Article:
The challenges in collecting a baseline can be daunting, but the benefits of having a baseline are well worth the time and energy. The baseline isn’t a valuable thing in and of itself. It only gains value when you use it as the basis for service monitoring, which means observing and assessing the health of the database service in real time.

When I first started as a DBA in the early ’90s, the extent of my service monitoring was my telephone. If it rang a lot with unhappy users at the other end, I knew service was bad. If my phone didn’t ring, I assumed everything was OK. It didn’t take long to realize how foolish this approach was. For one thing, users are never happy when they call about a problem. They’re already mad things aren’t meeting their expectations. This anger rubs off on you, the DBA, by association. You lose credibility.

Instead, why not find out what’s normal for my server and then observe server behavior proactively and quantitatively? As soon as I implemented service monitoring, I found a variety of benefits, including the following:

  1. We can avoid depending on “user experience” as the key indicator for performance. This is especially important when we have specific users who might negatively impact other users (e.g., the manager who pulls resource-intensive reports at a time when everyone else expects good performance for daily data entry).
  2. We can avoid arguments with other IT teams or win those arguments by proving exactly when an issue is related to our SQL Server or is from outside the SQL Server. (We call this “the blame game.”)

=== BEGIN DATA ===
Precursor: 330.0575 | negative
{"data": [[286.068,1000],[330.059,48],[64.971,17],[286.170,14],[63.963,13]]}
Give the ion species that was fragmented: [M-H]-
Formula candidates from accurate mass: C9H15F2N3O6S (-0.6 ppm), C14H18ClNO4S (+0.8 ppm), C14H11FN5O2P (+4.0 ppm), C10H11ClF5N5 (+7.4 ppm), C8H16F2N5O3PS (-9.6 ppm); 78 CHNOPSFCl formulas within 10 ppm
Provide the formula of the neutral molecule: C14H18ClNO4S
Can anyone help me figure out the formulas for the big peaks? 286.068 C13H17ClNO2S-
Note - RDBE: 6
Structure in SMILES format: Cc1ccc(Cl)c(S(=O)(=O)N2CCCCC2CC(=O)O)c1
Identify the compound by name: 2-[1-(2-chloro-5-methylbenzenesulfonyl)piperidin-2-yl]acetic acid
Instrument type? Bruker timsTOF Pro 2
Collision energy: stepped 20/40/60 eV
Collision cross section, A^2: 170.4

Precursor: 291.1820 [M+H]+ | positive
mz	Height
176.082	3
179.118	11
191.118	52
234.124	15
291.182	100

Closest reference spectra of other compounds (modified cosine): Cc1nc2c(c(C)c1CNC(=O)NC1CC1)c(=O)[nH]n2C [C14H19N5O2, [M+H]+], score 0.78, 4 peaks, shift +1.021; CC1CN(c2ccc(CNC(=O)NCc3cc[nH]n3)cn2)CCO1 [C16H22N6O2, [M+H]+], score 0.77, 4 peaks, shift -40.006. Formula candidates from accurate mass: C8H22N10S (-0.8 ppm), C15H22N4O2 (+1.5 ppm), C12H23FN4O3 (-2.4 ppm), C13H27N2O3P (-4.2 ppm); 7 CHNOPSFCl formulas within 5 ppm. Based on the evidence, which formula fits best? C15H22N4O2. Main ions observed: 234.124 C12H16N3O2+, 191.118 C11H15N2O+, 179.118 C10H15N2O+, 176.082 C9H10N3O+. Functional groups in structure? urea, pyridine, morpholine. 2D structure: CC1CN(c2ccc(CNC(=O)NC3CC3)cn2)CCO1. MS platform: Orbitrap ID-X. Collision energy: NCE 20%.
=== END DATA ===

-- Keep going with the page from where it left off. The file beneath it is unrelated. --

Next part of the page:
3. We can find problems even when users aren’t on the system. In the best case, we can fix the issue before users ever notice a problem. In the worst case, we can explain the issue is known and a resolution is close at hand. In either case, we retain or even build our credibility within the organization.
  4. We provide “consistency of service.” Most users get angry when we fail to meet their expectations. Part of the problem for many DBAs is they don’t know the proper expectations themselves. With a solid baseline supplemented by multiple benchmark measurements, DBAs can ensure both they and their users have consistent service and well-managed expectations.
  5. We become familiar with various types of problems arising even when the server is behaving normally. For example, we might learn about some application design problems requiring a response on our part—frequent and long blocking chains, for example. In some cases, you also discover problems that, ironically, have no response or can be safely ignored, like intermittent and brief network hiccups.

In this whitepaper, you’ll get a crash course in building a database performance baseline and how to collect one or more benchmarks, how to incorporate your findings into service monitoring, and how SolarWinds® SQL Sentry® takes all the labor out of the ordeal.

Table of Contents

Constructing Your First Baseline

In this section, we’ll walk through the steps to construct your own baseline and the most important benchmarks you’ll need to proactively manage your database systems.

The first bit of advice is to always work from a project plan, complete with a timeline, deadlines, and assigned roles. The test plan should essentially be a paper representation of everything the performance baseline or benchmark will encompass. It should walk through the test in step-by-step detail and describe the following:

  1. When and how the test environment is restored to initial state.
  2. When and how the workload is invoked and scaled.
  3. When and how the performance metrics are collected and stored.
  4. How long the test should run and when the test is considered complete.
  5. How to respond to failures or new test runs.
  6. Who is the test lead and who makes the call to abort a long-running test; this is especially important when a test fails.